As a patient, Smith is skeptical.

“They say (they are) going to do all this prevention stuff to save us money. That’s a crock,” he said. “If it does, it’ll be so darn many years down the road before it kicks in.”

There is already at least one measurable benefit to employing doctors, St. Luke’s says. The system has found a direct correlation between its acquisitions and those doctors taking more “charity care” patients than they did before the buyouts.

“Once they come under our umbrella, (doctors) can’t turn anyone away,” said Ken Dey, a St. Luke’s spokesman.

One example is a general surgeon who joined St. Luke’s in August 2011. The surgeon’s Medicare billings nearly doubled as he treated more Medicare patients, and his Medicaid billings went from 1 percent to 6 percent of all of his charges.


One reason bills go up after physicians go to work for hospitals is that the federal government allows them to.

Medicare, the national health insurance system for senior citizens, pays a “hospital facility charge” and a doctor’s fee when a patient visits a hospital-employed doctor, even if the doctor’s office is in an office strip. Similar charges are allowed for certain tests and procedures, too.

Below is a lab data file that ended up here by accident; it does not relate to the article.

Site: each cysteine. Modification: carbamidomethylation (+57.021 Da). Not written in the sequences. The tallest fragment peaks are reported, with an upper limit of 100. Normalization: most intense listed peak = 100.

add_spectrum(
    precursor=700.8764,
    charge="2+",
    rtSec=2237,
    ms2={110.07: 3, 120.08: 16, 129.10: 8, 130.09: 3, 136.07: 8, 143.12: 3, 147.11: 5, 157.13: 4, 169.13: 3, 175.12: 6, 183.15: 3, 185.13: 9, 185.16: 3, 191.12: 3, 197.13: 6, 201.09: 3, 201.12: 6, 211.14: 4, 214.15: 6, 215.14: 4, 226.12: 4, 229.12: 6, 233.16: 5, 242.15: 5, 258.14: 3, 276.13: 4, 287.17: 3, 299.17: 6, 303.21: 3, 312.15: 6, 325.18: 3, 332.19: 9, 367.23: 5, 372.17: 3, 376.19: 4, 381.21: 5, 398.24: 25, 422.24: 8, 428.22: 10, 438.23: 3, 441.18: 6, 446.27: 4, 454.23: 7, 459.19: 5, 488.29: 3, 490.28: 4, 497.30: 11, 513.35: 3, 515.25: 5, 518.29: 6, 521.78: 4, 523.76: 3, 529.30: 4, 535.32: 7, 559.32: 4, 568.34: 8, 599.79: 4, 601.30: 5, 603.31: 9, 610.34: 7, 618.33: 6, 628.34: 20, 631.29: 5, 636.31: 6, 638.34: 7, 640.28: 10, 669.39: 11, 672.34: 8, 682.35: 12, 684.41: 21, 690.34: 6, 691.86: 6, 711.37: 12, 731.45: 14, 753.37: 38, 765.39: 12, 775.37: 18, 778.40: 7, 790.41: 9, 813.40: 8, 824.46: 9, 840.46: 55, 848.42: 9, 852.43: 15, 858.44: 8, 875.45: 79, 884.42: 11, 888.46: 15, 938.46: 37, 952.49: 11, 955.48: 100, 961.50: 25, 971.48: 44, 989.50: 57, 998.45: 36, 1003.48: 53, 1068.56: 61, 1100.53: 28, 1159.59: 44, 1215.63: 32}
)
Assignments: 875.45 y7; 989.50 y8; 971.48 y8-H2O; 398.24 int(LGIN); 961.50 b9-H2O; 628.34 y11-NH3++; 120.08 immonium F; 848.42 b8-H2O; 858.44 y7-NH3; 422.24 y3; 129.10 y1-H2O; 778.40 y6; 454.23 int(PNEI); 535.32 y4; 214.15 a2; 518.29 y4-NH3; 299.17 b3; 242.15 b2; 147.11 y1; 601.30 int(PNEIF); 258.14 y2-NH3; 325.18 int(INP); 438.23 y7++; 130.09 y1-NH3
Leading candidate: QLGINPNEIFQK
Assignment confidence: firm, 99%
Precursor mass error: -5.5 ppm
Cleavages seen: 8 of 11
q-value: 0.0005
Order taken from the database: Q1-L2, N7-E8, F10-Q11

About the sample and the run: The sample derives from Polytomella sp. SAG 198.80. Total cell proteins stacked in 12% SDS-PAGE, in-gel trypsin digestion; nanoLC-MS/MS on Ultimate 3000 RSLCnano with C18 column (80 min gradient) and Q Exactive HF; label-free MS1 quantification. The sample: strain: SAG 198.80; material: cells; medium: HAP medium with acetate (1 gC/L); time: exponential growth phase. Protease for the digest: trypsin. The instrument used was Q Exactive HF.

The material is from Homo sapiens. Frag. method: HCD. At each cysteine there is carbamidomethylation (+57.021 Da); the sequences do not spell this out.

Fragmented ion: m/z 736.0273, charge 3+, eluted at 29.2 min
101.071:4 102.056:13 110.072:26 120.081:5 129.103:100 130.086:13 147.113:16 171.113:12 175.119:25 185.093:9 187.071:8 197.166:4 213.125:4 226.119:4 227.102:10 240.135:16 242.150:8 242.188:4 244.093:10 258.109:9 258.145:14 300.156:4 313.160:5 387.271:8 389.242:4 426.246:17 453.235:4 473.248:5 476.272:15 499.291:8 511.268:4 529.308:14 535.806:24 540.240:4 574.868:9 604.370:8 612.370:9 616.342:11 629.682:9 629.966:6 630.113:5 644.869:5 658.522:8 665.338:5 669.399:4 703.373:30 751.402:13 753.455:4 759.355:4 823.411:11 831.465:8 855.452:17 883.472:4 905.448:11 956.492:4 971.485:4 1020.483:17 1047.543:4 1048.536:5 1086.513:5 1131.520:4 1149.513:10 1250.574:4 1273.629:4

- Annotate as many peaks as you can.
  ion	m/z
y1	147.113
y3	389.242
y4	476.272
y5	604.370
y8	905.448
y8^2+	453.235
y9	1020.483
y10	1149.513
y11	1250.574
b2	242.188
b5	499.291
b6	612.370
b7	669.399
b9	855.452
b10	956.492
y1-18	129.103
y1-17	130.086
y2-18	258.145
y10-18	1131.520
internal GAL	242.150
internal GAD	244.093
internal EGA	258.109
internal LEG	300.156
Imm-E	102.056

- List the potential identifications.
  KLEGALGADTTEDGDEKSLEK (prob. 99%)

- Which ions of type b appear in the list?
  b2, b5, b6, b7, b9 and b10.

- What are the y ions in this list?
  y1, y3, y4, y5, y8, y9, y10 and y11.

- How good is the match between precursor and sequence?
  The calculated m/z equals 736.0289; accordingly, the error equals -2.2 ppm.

The Medicare Payment Advisory Commission, an independent congressional agency, says that’s a problem. The commission said in March that Medicare paid about 80 percent more last year for 15-minute office visits to hospital-owned offices than it did for visits to independent doctors’ offices. Treating all visits the same “would save money for the Medicare program, lower cost-sharing for beneficiaries and reduce the incentive to provide services in the higher-paid sector,” the commission said.